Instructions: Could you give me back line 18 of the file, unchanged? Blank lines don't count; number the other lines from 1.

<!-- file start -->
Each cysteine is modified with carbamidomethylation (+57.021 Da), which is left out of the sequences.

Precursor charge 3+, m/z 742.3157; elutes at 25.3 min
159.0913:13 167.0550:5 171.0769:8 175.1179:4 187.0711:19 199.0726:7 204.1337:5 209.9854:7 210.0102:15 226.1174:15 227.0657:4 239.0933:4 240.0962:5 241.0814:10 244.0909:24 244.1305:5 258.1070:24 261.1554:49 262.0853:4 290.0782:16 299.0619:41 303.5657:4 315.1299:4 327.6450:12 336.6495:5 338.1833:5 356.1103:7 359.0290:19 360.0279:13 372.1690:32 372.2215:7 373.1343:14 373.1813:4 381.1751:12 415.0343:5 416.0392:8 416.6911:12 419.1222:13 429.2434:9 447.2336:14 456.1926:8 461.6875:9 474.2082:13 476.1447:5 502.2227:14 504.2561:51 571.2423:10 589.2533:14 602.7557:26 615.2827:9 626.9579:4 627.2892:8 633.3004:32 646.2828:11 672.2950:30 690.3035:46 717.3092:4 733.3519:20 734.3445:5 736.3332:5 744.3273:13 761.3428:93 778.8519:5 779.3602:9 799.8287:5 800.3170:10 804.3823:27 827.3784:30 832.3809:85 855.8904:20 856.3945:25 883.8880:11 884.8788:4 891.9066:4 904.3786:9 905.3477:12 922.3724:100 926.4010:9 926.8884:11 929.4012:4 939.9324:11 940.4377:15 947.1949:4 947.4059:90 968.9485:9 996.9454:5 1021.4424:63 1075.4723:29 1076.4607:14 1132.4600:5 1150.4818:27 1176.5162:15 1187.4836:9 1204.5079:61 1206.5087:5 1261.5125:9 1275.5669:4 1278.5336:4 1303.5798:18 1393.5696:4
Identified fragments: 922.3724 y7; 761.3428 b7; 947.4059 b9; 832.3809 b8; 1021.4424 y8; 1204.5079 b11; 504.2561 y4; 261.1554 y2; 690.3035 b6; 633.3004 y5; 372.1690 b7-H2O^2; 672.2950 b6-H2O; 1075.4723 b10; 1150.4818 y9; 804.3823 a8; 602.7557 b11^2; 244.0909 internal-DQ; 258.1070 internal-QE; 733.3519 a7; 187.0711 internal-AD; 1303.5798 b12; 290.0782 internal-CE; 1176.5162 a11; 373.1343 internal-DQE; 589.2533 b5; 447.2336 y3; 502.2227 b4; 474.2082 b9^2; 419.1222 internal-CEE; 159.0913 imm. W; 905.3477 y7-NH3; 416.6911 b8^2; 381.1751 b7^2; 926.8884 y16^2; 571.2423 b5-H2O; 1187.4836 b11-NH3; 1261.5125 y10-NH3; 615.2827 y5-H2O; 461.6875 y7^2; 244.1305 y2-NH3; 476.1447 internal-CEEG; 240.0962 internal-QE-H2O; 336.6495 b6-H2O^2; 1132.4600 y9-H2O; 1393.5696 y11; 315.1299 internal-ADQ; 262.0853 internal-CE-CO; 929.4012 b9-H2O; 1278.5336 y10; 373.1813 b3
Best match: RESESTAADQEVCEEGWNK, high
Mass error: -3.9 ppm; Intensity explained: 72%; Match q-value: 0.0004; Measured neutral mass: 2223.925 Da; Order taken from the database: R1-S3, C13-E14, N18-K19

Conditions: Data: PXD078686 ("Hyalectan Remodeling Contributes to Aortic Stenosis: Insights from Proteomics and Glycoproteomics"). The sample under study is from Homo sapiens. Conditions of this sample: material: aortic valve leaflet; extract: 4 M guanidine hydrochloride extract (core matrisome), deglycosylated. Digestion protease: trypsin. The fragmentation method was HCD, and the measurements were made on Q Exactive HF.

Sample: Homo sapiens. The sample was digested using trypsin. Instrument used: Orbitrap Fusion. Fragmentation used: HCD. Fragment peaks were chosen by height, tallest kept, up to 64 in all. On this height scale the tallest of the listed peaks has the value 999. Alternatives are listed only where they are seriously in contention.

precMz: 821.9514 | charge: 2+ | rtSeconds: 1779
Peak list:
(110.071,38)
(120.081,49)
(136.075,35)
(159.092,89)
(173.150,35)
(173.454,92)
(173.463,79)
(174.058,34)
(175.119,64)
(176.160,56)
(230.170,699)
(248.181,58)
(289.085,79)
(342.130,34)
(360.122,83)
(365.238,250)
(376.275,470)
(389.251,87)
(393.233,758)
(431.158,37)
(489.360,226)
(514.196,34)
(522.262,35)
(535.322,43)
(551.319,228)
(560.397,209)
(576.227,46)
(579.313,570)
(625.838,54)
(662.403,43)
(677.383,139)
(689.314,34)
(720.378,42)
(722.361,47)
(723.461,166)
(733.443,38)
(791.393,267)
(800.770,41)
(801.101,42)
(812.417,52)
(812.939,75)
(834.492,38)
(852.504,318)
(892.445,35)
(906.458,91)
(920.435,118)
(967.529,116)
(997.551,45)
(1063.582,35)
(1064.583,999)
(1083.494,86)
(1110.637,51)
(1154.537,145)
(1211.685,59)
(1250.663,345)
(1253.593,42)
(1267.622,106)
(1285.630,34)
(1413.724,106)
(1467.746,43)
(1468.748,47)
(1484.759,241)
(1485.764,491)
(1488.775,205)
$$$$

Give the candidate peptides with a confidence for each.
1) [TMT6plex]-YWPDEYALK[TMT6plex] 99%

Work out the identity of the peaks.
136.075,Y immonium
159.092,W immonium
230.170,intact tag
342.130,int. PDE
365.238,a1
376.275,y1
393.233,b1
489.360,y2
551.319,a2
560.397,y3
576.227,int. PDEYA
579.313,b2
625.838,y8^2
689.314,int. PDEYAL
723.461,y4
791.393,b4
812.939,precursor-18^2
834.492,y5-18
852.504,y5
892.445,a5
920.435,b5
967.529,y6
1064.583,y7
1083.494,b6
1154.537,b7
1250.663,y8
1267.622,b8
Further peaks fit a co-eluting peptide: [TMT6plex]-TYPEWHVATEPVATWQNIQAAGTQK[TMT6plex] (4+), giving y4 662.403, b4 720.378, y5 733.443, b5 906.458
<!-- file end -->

(174.058,34)